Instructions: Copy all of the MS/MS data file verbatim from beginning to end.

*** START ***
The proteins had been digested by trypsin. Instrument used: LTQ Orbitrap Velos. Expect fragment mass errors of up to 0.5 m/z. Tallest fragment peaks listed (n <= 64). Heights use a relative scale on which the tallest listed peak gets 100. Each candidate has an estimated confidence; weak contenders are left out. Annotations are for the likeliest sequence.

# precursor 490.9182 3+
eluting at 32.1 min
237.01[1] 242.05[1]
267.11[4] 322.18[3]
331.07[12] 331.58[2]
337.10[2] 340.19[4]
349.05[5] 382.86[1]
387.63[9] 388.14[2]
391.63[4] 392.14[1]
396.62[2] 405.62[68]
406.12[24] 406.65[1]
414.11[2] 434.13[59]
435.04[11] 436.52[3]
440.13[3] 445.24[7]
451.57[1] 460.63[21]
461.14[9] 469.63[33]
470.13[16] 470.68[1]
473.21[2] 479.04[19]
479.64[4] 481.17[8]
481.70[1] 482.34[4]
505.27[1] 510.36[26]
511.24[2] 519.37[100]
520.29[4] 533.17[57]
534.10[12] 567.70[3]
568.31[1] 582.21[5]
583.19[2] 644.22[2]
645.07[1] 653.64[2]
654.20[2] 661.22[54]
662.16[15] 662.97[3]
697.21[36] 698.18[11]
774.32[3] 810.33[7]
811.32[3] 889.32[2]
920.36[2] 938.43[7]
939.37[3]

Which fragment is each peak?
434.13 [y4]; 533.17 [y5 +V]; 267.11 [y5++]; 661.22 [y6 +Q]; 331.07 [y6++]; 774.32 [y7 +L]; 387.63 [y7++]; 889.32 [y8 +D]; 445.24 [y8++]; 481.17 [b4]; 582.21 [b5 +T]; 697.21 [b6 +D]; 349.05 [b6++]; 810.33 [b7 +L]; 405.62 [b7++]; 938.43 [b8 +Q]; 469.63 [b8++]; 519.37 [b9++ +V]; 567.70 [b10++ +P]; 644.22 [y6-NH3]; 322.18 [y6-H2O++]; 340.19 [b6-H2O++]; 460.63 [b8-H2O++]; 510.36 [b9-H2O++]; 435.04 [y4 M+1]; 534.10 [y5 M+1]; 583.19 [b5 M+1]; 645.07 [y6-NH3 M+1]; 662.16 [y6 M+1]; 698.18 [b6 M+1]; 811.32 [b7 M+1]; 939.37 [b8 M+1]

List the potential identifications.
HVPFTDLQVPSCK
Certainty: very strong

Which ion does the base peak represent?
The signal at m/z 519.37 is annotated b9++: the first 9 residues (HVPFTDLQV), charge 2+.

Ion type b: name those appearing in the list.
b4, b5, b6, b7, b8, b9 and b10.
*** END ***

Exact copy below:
The proteins had been digested by trypsin. Instrument used: LTQ Orbitrap Velos. Expect fragment mass errors of up to 0.5 m/z. Tallest fragment peaks listed (n <= 64). Heights use a relative scale on which the tallest listed peak gets 100. Each candidate has an estimated confidence; weak contenders are left out. Annotations are for the likeliest sequence.

# precursor 490.9182 3+
eluting at 32.1 min
237.01[1] 242.05[1]
267.11[4] 322.18[3]
331.07[12] 331.58[2]
337.10[2] 340.19[4]
349.05[5] 382.86[1]
387.63[9] 388.14[2]
391.63[4] 392.14[1]
396.62[2] 405.62[68]
406.12[24] 406.65[1]
414.11[2] 434.13[59]
435.04[11] 436.52[3]
440.13[3] 445.24[7]
451.57[1] 460.63[21]
461.14[9] 469.63[33]
470.13[16] 470.68[1]
473.21[2] 479.04[19]
479.64[4] 481.17[8]
481.70[1] 482.34[4]
505.27[1] 510.36[26]
511.24[2] 519.37[100]
520.29[4] 533.17[57]
534.10[12] 567.70[3]
568.31[1] 582.21[5]
583.19[2] 644.22[2]
645.07[1] 653.64[2]
654.20[2] 661.22[54]
662.16[15] 662.97[3]
697.21[36] 698.18[11]
774.32[3] 810.33[7]
811.32[3] 889.32[2]
920.36[2] 938.43[7]
939.37[3]

Which fragment is each peak?
434.13 [y4]; 533.17 [y5 +V]; 267.11 [y5++]; 661.22 [y6 +Q]; 331.07 [y6++]; 774.32 [y7 +L]; 387.63 [y7++]; 889.32 [y8 +D]; 445.24 [y8++]; 481.17 [b4]; 582.21 [b5 +T]; 697.21 [b6 +D]; 349.05 [b6++]; 810.33 [b7 +L]; 405.62 [b7++]; 938.43 [b8 +Q]; 469.63 [b8++]; 519.37 [b9++ +V]; 567.70 [b10++ +P]; 644.22 [y6-NH3]; 322.18 [y6-H2O++]; 340.19 [b6-H2O++]; 460.63 [b8-H2O++]; 510.36 [b9-H2O++]; 435.04 [y4 M+1]; 534.10 [y5 M+1]; 583.19 [b5 M+1]; 645.07 [y6-NH3 M+1]; 662.16 [y6 M+1]; 698.18 [b6 M+1]; 811.32 [b7 M+1]; 939.37 [b8 M+1]

List the potential identifications.
HVPFTDLQVPSCK
Certainty: very strong

Which ion does the base peak represent?
The signal at m/z 519.37 is annotated b9++: the first 9 residues (HVPFTDLQV), charge 2+.

Ion type b: name those appearing in the list.
b4, b5, b6, b7, b8, b9 and b10.